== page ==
This year’s Man Booker Prize longlist included, for the first time in its history, a graphic novel and a novel in verse. Only the latter made the cut, moving on to stand out on a shortlist containing five other books that, for all their creative differences, were at least identifiable as bona fide novels.
In the end, the black sheep — “The Long Take” — didn’t win. However, British poet Robin Robertson’s lyrical masterpiece made for a worthy runner-up and served as a crucial reminder that poetry is just as capable of telling a gripping and affecting tale as prose.
The book’s protagonist is Walker, a D-Day veteran from Nova Scotia determined to make a new start for himself. He arrives in New York in 1946, deciding that Manhattan is “the place for reinvention, mobility, anonymity.” When not at work on the docks, he walks the streets and trawls the bars. In one hangout off Union Square, he meets a film director who tells him he has “deep focus. Long eyes for seeing.”
Unfortunately those eyes have seen too much. Walker is a broken man unable to put himself back together again. When the Big Apple doesn’t work out for him and every bar comes to resemble “a battlefield sodden with carnage,” he uses up all his savings on a train ticket to Los Angeles. There he finds a kindred spirit in ex-soldier Billy and a job as a cub reporter.
Things look up, and in 1951 he is sent on assignment to San Francisco to research an in-depth piece on the plight of the homeless. But on his return he finds himself rocked by more frequent displays of injustice, hostility or apathy within society, and plagued by more flashbacked horrors from his past. In time, he struggles to secure a foothold in the city and a grip on reality.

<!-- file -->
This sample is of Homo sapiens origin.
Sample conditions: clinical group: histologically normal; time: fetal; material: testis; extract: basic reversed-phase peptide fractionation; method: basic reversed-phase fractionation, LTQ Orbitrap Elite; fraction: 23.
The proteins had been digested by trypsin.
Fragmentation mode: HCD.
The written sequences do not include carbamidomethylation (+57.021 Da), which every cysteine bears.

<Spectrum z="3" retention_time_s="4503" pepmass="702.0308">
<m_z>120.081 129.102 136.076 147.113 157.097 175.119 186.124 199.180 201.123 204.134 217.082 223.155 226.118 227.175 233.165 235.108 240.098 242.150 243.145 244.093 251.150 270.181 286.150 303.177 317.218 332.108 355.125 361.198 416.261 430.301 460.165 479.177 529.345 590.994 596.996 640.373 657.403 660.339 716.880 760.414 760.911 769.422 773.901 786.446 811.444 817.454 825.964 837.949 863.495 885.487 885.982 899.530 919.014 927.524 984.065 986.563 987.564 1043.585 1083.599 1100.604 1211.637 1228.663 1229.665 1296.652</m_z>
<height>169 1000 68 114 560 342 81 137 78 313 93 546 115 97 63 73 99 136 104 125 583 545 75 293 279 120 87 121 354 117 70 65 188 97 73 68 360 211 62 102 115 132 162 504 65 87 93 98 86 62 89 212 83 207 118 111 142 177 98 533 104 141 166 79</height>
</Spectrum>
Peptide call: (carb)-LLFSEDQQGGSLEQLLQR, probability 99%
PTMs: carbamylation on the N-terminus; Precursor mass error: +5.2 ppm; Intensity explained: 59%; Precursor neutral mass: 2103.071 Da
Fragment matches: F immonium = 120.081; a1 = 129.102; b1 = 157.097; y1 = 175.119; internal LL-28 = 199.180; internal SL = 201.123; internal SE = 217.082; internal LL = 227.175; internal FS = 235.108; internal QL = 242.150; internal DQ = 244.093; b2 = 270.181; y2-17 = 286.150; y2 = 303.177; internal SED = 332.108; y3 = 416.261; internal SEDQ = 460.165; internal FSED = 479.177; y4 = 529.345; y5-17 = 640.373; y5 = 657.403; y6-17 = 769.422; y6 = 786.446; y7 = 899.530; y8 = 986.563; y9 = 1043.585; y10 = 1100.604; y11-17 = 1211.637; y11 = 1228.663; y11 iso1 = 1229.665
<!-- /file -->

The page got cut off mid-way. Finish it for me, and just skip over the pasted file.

“The Long Take” is an expertly stitched patchwork of various poetic parts and voices. Its main segments track Walker’s urban wanderings — his aimless journeys, blind turns and dead ends — and relay his sensory impressions. Interspersed throughout this main narrative are extracts from his journal, snippets from correspondence to those he has left behind in Canada, memories of war, recollections of youth and references to film noir.
Walker emerges as a deeply empathetic figure. We feel his disillusionment at being washed up and cast out, and are moved as he is ground down by post-traumatic stress disorder. For a while he gets ahead, but then an everyday sight or sound will remind him of what he yearns to forget. “A dropped crate or a child’s shout, or car backfiring, and he’s in France again.”
Robertson has written a book that manages to be epic and elegiac, and suffused with savagery and beauty. “I can’t make myself reappear,” his despairing hero says. But his presence is powerfully felt on every page.
Malcolm Forbes has written for the Times Literary Supplement, the Economist and the New Republic. He lives in Edinburgh, Scotland.
The Long Take
By: Robin Robertson.
Publisher: Alfred A. Knopf, 256 pages, $28.